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Rep. Cicciline: Big Tech Power Will Be Curbed

House Antitrust Subcommittee Chair David Cicciline says Congress will curb Big Tech
House Antitrust Subcommittee Chair David Cicciline says Congress will curb Big Tech (Image credit: N/A)

The head of the House Judiciary Antitrust Subcommittee made it clear  at its hearing Thursday on Big Tech "gatekeeper" platforms and antitrust that it was the  launch of a congressional effort to reign in the largest platforms. "Mark my words: Change is coming, laws are coming," said Subcommittee Chairman David Cicciline (D-R.I.).

Also Read: House to Hold Multiple Antitrust Big Tech Hearings

In  his opening statement, Cicciline said that without competition, Facebook and other dominant platforms have no incentive to change. He called that problem a "cancer" that is metastasizing across our economy and our country."

He said Americans "have had enough" and that Republicans and Democrats agree, overwhelmingly, that Big Tech companies have too much power and that Congress must curb that. "Today's hearing begins the process of doing just that," he said.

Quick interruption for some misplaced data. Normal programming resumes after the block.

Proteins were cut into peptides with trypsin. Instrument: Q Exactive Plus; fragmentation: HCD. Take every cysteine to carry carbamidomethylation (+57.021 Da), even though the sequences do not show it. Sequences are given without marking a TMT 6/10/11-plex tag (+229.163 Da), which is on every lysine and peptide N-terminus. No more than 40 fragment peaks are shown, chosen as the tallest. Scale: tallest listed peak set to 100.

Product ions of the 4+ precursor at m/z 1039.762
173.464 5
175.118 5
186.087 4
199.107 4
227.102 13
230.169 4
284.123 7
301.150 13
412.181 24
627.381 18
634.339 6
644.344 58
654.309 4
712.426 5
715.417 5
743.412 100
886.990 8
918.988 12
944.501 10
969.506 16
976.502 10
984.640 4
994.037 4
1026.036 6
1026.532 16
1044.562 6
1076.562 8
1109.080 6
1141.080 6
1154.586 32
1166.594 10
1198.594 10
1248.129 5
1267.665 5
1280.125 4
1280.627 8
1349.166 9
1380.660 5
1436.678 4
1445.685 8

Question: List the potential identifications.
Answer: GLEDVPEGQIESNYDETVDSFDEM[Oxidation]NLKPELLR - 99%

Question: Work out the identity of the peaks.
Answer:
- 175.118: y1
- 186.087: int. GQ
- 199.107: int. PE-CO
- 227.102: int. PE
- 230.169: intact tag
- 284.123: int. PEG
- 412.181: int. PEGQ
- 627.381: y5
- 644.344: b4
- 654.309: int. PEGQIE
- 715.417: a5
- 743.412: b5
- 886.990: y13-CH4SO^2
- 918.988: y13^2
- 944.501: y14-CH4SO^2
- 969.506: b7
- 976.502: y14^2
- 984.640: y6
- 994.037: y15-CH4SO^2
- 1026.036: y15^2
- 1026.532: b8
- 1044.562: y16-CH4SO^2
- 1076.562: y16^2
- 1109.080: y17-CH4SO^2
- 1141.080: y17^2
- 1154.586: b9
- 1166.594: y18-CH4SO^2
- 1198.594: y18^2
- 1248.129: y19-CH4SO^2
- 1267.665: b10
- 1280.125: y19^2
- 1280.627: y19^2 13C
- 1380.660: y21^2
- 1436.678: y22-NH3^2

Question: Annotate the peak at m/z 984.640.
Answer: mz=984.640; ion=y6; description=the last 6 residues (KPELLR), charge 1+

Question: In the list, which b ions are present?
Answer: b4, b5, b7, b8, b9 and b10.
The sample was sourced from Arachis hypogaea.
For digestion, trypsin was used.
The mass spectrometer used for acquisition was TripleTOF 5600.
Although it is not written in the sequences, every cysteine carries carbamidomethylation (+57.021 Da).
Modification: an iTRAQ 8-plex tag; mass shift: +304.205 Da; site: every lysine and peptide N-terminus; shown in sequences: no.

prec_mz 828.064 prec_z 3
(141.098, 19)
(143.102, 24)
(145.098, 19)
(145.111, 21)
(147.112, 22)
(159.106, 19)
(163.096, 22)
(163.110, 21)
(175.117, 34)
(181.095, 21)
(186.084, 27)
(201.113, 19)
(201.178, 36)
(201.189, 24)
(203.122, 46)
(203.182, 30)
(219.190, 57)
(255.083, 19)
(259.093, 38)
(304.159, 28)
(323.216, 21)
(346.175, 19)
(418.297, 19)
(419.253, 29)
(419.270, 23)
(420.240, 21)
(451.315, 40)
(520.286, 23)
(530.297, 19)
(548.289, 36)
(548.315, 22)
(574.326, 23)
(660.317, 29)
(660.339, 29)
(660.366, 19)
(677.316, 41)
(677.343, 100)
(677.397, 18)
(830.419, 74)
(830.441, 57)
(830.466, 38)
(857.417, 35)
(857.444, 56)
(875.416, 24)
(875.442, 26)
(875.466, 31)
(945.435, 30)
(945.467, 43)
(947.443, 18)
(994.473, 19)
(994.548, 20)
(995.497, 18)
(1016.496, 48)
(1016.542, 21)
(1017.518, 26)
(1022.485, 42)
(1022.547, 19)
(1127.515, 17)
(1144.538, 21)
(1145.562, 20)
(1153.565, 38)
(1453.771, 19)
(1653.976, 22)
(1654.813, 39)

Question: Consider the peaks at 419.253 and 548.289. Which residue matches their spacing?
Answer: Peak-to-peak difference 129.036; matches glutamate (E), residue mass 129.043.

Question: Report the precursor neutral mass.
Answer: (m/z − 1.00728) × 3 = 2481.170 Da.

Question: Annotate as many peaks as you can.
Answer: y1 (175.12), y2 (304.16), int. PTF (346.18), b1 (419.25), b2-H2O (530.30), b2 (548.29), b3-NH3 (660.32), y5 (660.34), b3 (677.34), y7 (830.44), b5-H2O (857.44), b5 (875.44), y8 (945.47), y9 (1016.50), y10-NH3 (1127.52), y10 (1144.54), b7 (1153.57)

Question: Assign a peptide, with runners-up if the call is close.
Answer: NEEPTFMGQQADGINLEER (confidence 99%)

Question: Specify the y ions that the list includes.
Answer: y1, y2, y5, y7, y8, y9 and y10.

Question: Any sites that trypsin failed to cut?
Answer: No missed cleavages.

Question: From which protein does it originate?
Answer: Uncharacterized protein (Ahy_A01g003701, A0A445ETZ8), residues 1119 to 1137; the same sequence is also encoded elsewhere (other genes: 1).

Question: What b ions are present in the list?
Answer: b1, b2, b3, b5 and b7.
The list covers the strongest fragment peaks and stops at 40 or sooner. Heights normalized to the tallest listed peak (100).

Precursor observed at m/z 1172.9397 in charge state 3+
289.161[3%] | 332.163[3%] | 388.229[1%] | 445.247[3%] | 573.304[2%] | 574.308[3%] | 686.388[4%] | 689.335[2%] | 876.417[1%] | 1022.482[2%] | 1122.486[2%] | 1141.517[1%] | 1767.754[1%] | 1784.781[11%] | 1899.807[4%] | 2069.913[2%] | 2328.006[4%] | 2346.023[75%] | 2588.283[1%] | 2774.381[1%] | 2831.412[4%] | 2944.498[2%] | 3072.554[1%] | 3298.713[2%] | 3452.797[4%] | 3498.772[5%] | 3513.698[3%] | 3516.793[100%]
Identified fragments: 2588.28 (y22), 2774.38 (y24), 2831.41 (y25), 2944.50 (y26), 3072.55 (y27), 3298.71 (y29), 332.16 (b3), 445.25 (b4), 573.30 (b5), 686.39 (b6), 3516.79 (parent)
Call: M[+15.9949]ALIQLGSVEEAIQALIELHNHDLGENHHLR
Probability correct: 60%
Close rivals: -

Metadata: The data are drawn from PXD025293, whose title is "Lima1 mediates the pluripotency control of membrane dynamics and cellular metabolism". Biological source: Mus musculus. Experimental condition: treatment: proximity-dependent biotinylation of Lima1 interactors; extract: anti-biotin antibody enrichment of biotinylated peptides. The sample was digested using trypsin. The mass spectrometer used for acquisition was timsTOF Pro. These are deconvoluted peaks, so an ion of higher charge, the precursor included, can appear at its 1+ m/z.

He pointed out that the market cap of Amazon alone exceeds that of AT&T, Verizon, Comcast, Pfizer, and Johnson & Johnson combined. 

The fact that Big Tech is "virtually unbound by law and regulation" is coming to an end, he promised. "It must end."

The hearing builds on the subcommittee's investigation last Congress into Big Tech and antitrust, particularly whether Big Tech got so big in part because antitrust law couldn't capture the strategy of buying startups before they got big enough so that the purchases would trigger antitrust reviews.

Also Read: Net Neutrality Push Coming to Shove

He said there would be a series of hearings on ways to adjust those laws and insuring the survival of trusted forms of news--the issue of Web sites aggregating news without sufficiently compensating news outlets.

He said his goal was bipartisan legislation.

Among the suggested legislative fixes are modifying or eliminating Web sites' Sec. 230 immunity from legal liablity for third-party online speech, presumptively prohibiting mergers between market-dominant companies and others--forcing Big Tech to defend their purchases--and allowing news outlets to negotiate collectively for payment for Big Tech's use of their news and information.